In the passage above, the Ramban suggests the provocative and startling idea of substitution to explain the matter of the sacrificial service.  Acknowledging the obvious argument (at least from the standpoint of Jewish tradition) that an absolute and incorporeal God has no need for physical sustenance, the Ramban avers that the purpose of sacrifice relates more to the needs of the devotee rather than to those of the Divine.  Slaughtering the animal, dismembering its limbs, sprinkling its blood upon the altar and offering the flesh upon the fire, the supplicant is supposed to feel the gravity of his misdeeds, as if he were deserving of a similar, sorry end were it not for Divine compassion.  While the Ramban's explanation might strike us as uncomfortably grotesque and gratuitous, his main point is well taken: the sacrificial cult is calculated to elicit a powerful spiritual response from the supplicant and not simply to assuage his guilty conscience.




            Perhaps we ought to tastefully modify the Ramban's theory by suggesting that rather than sacrifices starkly and literally speaking of substitution, they more meaningfully and symbolically speak of personification.  In other words, it is not the hapless devotee that is being metaphorically consumed by the flames for his gross misdeeds but rather HIS ANIMAL NATURE.  The sacrifice of the animal upon the altar is really a way of indicating that connection with God can be accomplished only if a person is willing to restrain his animalistic passions and submit his coarser character traits to the refining flames.  The baser instincts – the selfishness and self-centeredness, the greed, the lust and the hubris – that we gleefully exercise to our great detriment and subsequently to our dismay, must be overcome if we are to spiritually mature so that we might meaningfully acknowledge and revere God.  A man who is enslaved to his base passions so that he is deliberately and uncontrollably inconsiderate of his fellow's body or things, cannot be ushered into His awesome presence.  And so these strivings must be harnessed and directed, their baser matter consigned to the proverbial and purifying flames so that the supplicant might yet advance.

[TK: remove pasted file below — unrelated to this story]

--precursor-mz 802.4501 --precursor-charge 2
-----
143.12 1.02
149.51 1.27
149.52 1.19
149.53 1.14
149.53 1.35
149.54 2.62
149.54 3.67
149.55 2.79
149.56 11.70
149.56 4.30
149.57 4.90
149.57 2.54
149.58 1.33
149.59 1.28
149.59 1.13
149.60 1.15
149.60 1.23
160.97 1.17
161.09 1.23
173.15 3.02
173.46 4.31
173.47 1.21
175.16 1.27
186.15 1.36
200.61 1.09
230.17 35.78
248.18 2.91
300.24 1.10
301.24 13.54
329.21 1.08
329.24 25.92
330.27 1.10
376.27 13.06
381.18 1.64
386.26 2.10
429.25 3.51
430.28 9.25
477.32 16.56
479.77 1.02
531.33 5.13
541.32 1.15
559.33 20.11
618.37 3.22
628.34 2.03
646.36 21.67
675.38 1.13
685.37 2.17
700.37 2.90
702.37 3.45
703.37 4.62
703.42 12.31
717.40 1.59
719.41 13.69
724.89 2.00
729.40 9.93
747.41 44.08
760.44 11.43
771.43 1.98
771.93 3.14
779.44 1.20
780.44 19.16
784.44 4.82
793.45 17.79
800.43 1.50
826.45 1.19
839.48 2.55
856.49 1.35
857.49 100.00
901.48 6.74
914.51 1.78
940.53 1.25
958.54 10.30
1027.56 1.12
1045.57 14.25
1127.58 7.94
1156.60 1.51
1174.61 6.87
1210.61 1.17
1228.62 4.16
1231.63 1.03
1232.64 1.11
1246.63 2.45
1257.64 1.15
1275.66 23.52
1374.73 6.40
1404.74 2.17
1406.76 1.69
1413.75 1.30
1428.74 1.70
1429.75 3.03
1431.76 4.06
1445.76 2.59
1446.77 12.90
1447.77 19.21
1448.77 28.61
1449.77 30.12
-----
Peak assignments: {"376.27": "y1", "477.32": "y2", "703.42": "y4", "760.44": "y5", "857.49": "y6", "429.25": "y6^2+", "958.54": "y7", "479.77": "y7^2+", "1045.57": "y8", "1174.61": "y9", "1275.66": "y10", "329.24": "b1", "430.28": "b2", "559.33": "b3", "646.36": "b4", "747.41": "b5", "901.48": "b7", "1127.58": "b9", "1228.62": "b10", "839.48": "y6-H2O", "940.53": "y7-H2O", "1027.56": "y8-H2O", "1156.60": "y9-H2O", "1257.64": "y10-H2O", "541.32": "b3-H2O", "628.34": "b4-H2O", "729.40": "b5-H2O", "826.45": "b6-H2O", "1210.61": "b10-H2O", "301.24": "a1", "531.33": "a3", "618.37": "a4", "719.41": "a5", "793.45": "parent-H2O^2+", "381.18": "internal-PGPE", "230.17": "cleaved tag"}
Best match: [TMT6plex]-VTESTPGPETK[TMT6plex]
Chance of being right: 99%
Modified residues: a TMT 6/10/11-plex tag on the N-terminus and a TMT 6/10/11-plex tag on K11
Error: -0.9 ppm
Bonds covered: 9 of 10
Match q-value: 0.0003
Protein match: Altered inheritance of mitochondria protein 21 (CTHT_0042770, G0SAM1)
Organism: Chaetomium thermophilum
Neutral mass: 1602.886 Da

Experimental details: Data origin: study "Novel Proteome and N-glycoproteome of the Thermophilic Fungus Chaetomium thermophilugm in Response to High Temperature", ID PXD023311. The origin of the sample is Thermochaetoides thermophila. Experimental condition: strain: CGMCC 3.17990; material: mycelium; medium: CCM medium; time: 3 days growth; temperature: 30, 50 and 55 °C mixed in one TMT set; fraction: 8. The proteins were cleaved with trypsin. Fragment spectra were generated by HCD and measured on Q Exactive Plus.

In this context, an altar of earth is eminently reasonable, for the earth is symbolic of our material selves, the material bodies that we inhabit and animate.  But here, the earth is heaped up high, not as some artificial mountain but rather as a powerful embodiment of our desire to escape its desirous grip and soar heavenwards to God.  While we are undoubtedly creatures of the earth, fashioned by the Creator out of "dust of the earth" (Bereishit 2:7), still we seek to transcend, to rise above stifling physicality and the coarser desires that hold us back.  And thus it is that the bronze altar is open topped, so that the animal sacrifices that so powerfully speak of overcoming coarse and base desire might take place upon the very earth that vigorously proclaims our terrestrial origins while simultaneously pointing us towards higher accomplishment.  While we are, like all other creatures, of this world, we are also, unlike all of them, capable of surpassing its limitations. 


            So it is that the ritual of the animal sacrifices takes place upon the earth that is heaped up high inside the frame of the bronze altar.  The effect of the whole is to at once declare our humble connection with the lower creatures – by dint of our common physiological functions and needs – while yet intimating that we might succeed in rising above that base state by directing our gaze to God.  The animal self is offered to Him, the base passions are overcome, and the lowly earth from which we were fashioned is exalted.  Surely this was the intent of the Sages when they proclaimed, according to Rambam's immortal formulation, that:


The location of the altar must be very precise, and can never be moved.  As the verse states: 'This shall be the altar of burnt offering for Israel' (I Divrei Ha-yamim 22:1).  At the very location of the Temple, the binding of Yitzchak had taken place (centuries before), for God had commanded Avraham to 'go to the land of Moriah, to offer Yitzchak upon one of the mountains that I will show you' (Bereishit 22:2). and in the Book of Divrei Ha-yamim (2:3:1) it states that 'Shelomo commenced the building of God's House at Jerusalem on Mount Moriah where God had appeared to David his father, at the place that David had prepared…'


It is a well-established tradition that the place where David and Shelomo erected the altar at the threshing floor of Ornah the Yevusi was the very place where Avraham had prepared his altar upon which to sacrifice Yitzchak.  It is the same place where Noach had built an altar when he disembarked from the ark, and the same location where Kayin and Hevel had sacrificed to God.  The first man, Adam, there offered sacrifice after he had been created, and in fact was created from earth drawn from that very place.  As the Sages put it: 'MAN WAS FASHIONED FROM THE PLACE OF HIS ATONEMENT' (Book of Service, Laws of the Temple, Chapter 2:1-2).


Shabbat Shalom